You may consider putting together a short playlist on songs you resonate with. They can be songs that you know. The idea is simply that each song "automatically and intuitively gets you moving, and then your body just does the rest."

Whitney adds, "They don't have to be fast songs. I actually like to play with both slow songs and fast songs because it just gives my body different ways to experience and to feel. But put on a song and just dance to it."


Be mindful as you move.

This is not necessarily supposed to be like "ooh, I love my body, and I'm moving it, and it feels so good!"

Although it might totally be like that when you're feeling great, this exercise is about getting in touch with any emotions you're feeling—positive and negative.

"Just say, whatever comes up, however my body wants to move, I'm going to let it move, and I'm going to be very mindful in the dancing. I'm just going to dance it out," Whitney says.

She recommends prompting yourself with questions as you move: What emotions are coming up for me in this moment? As I move my arms like this, what emotion wants to be released? As I move my hips like this, what am I shaking loose?

"Even if the questions can't be prompted, I always remind people that remembering to breathe is enough," Whitney adds. "Just connect to the breath."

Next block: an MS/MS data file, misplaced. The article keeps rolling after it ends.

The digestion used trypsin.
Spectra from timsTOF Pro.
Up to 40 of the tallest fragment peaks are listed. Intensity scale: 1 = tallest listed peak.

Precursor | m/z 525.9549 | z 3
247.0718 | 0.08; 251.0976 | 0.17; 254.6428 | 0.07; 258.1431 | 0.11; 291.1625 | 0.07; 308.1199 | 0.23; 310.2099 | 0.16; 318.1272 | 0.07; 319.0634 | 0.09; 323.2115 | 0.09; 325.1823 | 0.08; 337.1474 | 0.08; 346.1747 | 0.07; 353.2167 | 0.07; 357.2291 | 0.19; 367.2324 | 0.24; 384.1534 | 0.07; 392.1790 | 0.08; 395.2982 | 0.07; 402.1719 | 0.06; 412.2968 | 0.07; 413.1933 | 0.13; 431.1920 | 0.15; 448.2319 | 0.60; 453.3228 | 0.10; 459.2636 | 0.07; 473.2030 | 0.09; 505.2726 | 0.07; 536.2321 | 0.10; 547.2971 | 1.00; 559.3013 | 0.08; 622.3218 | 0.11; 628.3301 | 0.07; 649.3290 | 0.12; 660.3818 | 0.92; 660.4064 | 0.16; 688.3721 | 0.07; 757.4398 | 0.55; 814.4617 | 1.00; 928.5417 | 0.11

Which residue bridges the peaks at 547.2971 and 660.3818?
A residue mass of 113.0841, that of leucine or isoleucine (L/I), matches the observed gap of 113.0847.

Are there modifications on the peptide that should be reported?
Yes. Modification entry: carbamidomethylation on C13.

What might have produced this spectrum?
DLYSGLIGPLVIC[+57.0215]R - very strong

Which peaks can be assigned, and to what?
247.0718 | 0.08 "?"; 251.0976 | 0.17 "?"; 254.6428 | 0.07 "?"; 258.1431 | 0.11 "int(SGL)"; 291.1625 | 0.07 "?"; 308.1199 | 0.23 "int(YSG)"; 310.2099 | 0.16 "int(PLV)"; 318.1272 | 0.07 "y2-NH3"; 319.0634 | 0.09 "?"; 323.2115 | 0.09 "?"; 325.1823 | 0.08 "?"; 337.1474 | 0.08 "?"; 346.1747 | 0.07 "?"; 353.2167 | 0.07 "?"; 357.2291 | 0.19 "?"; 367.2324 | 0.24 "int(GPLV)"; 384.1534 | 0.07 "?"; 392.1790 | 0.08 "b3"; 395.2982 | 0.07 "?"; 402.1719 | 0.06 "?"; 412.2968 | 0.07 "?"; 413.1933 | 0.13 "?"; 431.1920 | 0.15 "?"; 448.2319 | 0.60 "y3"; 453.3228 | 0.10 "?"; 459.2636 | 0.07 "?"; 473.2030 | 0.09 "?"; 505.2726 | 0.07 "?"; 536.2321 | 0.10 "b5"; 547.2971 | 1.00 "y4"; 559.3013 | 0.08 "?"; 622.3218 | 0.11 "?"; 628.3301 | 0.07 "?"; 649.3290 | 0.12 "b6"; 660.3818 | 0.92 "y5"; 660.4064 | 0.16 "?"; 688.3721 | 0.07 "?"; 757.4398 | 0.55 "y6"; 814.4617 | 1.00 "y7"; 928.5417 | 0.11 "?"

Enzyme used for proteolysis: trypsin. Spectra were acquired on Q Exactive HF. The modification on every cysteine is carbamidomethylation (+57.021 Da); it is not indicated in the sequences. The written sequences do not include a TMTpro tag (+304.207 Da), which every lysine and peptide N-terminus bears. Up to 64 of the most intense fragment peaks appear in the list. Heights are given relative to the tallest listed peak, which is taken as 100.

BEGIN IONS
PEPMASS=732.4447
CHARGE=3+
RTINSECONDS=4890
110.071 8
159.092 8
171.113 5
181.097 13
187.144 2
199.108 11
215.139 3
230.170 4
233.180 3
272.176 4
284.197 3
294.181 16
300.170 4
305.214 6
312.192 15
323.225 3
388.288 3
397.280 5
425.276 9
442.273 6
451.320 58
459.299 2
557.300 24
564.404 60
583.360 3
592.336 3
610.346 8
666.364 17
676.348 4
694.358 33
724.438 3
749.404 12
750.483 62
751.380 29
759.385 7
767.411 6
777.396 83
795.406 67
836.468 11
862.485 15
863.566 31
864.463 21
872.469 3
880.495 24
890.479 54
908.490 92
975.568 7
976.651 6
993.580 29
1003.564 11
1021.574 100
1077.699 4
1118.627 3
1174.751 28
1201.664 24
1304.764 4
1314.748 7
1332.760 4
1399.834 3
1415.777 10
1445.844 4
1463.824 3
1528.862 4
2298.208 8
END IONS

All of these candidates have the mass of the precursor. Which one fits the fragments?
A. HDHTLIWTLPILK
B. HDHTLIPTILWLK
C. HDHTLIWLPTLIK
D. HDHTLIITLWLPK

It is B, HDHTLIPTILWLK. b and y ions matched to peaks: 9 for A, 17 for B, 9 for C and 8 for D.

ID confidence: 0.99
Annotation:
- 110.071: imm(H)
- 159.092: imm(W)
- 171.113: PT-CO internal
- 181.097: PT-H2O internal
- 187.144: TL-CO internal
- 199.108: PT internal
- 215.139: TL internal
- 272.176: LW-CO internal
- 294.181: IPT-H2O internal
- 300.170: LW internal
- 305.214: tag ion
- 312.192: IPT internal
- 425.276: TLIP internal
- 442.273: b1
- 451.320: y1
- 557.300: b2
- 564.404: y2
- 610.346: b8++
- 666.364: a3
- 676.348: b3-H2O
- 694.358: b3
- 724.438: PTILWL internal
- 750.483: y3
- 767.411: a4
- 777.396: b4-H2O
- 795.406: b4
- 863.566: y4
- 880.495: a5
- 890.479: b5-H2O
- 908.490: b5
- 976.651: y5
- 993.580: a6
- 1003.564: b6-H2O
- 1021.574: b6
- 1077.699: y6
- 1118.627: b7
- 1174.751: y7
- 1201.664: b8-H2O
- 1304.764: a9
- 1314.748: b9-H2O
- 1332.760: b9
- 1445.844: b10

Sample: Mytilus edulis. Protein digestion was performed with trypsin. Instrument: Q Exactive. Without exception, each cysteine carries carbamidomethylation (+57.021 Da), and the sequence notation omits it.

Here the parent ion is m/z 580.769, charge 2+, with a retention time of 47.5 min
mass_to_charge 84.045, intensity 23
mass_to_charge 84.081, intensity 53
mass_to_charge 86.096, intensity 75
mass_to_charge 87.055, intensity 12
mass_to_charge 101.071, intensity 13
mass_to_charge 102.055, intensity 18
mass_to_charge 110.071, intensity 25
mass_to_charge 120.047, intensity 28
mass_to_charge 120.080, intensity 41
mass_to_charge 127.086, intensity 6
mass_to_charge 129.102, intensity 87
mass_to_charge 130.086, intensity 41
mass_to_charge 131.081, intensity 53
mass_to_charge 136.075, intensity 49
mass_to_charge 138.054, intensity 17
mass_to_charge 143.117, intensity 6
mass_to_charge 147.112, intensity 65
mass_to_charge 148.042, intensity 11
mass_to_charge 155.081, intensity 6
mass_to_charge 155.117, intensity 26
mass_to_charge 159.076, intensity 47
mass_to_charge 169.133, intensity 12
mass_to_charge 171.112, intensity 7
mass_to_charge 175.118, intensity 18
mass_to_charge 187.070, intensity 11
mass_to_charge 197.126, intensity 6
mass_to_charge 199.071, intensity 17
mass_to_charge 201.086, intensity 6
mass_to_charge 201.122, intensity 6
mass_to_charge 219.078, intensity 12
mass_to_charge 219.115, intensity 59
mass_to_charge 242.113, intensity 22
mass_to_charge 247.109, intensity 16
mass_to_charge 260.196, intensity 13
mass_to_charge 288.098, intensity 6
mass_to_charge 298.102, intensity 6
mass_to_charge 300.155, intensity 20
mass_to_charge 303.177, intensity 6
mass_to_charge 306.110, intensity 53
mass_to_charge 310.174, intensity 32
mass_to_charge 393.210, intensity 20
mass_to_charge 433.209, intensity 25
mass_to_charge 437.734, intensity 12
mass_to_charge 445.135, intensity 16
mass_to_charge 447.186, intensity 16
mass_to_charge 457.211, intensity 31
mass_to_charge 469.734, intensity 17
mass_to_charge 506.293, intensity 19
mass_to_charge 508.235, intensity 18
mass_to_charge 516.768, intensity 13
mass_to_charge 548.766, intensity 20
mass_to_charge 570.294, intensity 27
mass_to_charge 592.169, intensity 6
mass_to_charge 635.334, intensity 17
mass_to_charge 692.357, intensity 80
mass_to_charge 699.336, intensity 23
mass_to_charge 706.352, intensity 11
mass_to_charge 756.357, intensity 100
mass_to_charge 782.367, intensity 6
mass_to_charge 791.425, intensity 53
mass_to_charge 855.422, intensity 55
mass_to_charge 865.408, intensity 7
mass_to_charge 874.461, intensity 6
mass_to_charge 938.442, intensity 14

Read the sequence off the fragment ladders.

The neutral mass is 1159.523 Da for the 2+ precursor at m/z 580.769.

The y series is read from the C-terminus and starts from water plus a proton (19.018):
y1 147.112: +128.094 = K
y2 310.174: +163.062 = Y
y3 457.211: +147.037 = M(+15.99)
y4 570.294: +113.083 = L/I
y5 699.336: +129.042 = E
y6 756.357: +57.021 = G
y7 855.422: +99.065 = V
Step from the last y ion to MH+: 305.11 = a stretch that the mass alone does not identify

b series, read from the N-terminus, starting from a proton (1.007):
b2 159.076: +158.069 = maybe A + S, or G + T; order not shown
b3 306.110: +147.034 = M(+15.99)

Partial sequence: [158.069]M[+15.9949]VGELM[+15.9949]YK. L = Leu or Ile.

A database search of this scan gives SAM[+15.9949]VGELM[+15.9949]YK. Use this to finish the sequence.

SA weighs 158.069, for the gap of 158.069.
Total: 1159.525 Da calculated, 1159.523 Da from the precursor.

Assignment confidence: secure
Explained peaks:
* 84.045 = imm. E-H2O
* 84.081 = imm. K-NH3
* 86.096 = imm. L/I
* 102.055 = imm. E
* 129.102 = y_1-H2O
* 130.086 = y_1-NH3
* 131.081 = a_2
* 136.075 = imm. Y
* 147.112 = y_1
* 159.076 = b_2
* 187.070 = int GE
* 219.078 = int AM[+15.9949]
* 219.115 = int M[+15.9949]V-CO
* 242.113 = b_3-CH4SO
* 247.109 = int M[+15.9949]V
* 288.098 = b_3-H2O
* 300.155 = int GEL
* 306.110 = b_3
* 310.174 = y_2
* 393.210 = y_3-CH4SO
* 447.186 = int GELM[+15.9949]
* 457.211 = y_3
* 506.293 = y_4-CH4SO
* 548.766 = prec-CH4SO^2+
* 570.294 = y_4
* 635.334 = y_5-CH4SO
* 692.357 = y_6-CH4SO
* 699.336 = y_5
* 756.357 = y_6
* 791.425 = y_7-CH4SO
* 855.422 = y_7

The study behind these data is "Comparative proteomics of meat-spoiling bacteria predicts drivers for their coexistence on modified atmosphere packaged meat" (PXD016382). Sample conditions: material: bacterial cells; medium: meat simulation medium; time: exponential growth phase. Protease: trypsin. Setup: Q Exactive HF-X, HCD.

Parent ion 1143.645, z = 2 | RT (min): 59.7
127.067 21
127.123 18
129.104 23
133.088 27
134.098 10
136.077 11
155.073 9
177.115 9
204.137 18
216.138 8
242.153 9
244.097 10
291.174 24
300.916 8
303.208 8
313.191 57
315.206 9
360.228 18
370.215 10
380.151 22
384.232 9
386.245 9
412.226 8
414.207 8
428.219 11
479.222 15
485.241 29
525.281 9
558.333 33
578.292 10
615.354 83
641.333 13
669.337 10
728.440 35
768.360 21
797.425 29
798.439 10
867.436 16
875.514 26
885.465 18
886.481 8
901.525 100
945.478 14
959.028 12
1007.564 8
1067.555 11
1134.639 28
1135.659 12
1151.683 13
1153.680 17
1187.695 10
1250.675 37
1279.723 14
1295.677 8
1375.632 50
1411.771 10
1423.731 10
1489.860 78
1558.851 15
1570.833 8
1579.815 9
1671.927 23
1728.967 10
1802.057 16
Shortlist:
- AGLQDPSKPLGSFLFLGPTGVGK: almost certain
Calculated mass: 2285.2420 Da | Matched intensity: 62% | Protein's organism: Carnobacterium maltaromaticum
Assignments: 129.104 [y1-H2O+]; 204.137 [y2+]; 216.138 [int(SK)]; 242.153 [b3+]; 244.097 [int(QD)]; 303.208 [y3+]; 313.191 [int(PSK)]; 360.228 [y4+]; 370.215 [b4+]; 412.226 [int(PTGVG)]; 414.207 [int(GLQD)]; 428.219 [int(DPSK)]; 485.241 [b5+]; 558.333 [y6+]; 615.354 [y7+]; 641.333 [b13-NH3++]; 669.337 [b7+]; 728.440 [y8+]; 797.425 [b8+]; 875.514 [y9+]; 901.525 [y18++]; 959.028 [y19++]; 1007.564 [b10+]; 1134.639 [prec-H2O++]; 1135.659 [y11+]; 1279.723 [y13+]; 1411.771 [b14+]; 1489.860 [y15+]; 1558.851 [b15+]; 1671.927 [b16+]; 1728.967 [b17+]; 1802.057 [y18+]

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Don't overthink it.

Try not to get caught up in thinking about how to move your arms or your hips. No one's watching you.

If you're struggling to get out of your head, Whitney again recommends just focusing in on your breath. When you focus on breathing and paying careful attention to the feeling of the air moving in and out through your lungs, you're better able to connect with your body. "It can be a really great way to disconnect a little bit from your brain, from that self-talk, and just really get into the flow of that movement," she says.


Allow yourself to feel your feelings.

Notice whatever emotions come up. They might sound like: I'm feeling scared. I'm feeling anxious. I'm feeling like I should be doing better right now.

Just notice them.

"I use dance as a way to move those emotions out," Whitney says. "Maybe they're not moved out completely, but just to get them moving. It helps to invite other new and more possible energies in like hope, joy, pleasure, things like that."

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Kelly Gonsalves
Kelly Gonsalves
Contributing Sex & Relationships Editor

Kelly Gonsalves is a multi-certified sex educator and relationship coach helping people figure out how to create dating and sex lives that actually feel good — more open, more optimistic, and more pleasurable. In addition to working with individuals in her private practice, Kelly serves as the Sex & Relationships Editor at mindbodygreen. She has a degree in journalism from Northwestern University, and she’s been trained and certified by leading sex and relationship institutions such as The Gottman Institute and Everyone Deserves Sex Ed, among others. Her work has been featured at The Cut, Vice, Teen Vogue, Cosmopolitan, and elsewhere.

With her warm, playful approach to coaching and facilitation, Kelly creates refreshingly candid spaces for processing and healing challenges around dating, sexuality, identity, body image, and relationships. She’s particularly enthusiastic about helping softhearted women get re-energized around the dating experience and find joy in the process of connecting with others. She believes relationships should be easy—and that, with room for self-reflection and the right toolkit, they can be.

You can stay in the loop about her latest programs, gatherings, and other projects through her newsletter: